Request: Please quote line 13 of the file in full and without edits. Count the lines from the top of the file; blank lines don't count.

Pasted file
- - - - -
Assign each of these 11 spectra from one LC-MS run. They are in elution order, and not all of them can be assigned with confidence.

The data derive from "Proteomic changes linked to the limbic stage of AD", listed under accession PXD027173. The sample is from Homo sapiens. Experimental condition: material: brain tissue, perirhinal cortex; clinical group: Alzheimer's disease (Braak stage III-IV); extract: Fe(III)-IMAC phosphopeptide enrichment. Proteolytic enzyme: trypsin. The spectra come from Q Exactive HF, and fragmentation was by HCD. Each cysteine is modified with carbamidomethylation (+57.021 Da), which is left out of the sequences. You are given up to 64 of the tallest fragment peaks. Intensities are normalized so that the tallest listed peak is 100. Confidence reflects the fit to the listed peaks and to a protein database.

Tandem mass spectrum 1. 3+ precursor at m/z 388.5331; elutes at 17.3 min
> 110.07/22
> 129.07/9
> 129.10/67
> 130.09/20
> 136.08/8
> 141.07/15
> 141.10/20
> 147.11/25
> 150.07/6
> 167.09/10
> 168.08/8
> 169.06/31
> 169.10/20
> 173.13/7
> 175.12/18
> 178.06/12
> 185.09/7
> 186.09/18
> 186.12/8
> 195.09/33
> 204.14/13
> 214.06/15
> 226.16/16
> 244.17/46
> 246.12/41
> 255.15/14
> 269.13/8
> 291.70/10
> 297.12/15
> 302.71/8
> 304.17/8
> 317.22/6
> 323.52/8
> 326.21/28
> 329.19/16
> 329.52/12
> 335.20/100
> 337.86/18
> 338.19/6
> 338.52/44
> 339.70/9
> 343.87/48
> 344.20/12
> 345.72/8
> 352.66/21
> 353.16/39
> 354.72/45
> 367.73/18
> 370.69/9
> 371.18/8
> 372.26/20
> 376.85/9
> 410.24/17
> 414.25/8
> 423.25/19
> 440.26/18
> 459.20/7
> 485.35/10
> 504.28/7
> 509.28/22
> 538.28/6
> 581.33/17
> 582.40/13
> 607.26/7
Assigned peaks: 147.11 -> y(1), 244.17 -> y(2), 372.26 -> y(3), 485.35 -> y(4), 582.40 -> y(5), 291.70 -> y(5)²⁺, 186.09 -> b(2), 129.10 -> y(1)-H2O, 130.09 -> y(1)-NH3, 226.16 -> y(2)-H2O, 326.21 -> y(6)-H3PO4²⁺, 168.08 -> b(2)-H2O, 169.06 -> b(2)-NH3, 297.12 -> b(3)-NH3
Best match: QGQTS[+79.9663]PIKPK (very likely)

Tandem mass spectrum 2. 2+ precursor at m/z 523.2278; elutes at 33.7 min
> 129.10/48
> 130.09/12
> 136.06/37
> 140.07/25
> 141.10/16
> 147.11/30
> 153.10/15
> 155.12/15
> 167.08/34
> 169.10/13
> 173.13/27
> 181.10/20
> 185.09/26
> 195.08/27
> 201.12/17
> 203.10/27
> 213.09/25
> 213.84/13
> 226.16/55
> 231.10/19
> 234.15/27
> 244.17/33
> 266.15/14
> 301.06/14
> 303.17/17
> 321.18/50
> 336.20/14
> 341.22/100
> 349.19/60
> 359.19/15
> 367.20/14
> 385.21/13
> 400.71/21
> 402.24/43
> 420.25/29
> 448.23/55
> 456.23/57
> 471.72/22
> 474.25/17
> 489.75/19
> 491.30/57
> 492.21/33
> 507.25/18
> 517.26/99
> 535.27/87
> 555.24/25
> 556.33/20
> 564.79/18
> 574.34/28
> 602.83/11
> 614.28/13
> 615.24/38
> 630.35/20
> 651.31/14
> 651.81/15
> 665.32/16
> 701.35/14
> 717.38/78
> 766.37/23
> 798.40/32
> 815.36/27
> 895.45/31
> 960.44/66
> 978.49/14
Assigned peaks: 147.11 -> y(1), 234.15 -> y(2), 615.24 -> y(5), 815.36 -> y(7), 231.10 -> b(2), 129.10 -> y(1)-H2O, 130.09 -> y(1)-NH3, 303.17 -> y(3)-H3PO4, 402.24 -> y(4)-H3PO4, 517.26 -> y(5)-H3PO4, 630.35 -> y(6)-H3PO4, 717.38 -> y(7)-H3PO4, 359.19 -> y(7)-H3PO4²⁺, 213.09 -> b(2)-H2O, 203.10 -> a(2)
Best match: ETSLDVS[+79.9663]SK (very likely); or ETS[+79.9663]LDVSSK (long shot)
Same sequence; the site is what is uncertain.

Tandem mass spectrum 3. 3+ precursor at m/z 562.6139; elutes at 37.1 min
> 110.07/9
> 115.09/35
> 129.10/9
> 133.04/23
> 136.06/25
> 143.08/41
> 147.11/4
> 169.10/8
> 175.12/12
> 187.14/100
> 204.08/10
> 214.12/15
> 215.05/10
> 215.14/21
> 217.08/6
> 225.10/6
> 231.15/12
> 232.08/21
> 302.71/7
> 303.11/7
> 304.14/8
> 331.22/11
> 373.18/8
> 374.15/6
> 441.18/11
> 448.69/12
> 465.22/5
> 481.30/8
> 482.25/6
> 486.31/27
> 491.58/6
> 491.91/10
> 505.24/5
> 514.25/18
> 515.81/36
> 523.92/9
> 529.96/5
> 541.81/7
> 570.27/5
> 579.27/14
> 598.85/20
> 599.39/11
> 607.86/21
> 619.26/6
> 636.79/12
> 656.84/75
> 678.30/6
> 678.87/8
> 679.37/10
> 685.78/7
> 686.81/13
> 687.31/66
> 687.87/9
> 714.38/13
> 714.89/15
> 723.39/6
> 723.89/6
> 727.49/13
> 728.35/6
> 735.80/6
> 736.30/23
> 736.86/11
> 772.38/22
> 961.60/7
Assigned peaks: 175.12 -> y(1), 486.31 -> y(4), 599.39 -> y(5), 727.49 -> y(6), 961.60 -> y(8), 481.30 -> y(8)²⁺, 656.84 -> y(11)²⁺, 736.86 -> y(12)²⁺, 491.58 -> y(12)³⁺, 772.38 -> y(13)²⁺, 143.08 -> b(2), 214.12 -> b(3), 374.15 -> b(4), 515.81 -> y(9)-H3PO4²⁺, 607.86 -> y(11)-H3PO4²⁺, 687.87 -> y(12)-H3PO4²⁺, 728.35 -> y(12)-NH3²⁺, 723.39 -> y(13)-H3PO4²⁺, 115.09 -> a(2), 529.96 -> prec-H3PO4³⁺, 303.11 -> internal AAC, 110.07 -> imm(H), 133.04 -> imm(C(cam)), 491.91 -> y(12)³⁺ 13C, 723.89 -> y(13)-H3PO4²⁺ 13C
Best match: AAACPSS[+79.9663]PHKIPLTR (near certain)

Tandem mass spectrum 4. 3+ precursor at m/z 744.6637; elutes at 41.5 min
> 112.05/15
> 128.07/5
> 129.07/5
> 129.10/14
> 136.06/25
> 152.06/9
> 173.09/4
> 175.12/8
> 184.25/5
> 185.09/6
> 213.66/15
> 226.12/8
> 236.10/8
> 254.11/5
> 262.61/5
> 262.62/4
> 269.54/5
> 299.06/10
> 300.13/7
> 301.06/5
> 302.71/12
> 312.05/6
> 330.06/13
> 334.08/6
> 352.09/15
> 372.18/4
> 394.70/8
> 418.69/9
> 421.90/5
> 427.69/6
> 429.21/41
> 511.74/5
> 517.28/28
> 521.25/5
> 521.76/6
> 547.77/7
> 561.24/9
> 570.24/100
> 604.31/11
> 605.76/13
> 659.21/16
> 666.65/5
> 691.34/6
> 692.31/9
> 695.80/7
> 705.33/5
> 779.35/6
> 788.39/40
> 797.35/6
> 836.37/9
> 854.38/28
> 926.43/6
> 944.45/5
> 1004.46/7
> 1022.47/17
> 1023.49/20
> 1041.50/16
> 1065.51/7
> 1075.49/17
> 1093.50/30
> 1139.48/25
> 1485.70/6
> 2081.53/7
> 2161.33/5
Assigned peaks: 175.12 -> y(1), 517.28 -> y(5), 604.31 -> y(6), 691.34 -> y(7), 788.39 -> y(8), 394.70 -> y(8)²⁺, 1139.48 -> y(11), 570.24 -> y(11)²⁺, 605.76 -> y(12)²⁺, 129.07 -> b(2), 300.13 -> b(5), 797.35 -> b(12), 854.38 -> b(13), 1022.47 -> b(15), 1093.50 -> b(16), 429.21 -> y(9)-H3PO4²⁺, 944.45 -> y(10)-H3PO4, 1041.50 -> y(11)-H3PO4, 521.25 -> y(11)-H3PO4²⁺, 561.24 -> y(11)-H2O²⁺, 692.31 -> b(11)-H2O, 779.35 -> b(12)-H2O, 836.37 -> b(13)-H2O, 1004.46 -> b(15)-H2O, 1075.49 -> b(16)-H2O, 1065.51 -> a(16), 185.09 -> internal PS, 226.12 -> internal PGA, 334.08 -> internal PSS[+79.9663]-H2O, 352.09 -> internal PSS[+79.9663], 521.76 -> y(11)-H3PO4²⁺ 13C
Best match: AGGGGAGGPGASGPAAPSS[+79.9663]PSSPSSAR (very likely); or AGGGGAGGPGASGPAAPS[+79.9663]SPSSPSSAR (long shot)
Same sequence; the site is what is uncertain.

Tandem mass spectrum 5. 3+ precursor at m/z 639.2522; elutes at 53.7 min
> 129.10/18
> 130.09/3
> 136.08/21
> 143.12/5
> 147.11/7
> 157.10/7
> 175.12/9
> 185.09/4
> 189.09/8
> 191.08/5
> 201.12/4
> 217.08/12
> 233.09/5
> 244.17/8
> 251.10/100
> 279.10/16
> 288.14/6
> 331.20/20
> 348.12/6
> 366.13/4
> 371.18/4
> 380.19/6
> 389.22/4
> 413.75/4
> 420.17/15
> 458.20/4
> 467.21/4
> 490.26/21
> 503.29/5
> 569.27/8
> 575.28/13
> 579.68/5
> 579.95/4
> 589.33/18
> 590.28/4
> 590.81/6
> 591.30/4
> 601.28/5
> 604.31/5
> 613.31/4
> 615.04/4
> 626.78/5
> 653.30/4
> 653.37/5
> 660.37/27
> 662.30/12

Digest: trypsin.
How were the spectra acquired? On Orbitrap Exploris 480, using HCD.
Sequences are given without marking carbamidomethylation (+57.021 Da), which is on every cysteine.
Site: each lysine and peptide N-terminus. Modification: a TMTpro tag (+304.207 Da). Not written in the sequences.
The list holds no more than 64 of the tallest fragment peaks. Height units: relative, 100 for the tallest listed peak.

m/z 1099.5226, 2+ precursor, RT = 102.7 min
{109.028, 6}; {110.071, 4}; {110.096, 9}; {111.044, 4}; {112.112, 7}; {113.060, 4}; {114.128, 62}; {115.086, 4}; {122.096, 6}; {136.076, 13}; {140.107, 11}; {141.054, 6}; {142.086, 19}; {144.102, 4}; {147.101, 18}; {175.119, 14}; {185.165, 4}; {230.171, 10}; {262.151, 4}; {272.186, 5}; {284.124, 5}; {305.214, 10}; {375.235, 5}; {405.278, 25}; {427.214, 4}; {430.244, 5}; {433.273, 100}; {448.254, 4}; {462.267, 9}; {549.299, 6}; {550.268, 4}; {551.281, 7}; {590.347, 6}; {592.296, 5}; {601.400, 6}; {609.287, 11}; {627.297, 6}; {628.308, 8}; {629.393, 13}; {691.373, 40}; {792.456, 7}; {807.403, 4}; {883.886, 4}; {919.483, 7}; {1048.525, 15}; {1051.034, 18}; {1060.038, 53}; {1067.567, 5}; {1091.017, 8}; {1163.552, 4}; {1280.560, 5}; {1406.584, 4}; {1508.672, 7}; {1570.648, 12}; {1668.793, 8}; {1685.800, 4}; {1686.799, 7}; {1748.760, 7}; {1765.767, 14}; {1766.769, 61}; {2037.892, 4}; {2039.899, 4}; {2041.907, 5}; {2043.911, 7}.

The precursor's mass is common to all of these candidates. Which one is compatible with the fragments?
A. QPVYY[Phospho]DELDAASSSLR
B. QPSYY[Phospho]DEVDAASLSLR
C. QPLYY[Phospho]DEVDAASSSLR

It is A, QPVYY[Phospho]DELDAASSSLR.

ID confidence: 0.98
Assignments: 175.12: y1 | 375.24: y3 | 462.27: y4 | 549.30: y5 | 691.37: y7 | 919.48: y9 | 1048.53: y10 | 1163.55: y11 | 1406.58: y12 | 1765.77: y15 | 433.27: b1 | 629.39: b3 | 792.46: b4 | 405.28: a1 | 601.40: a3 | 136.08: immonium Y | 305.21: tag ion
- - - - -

> 167.09/10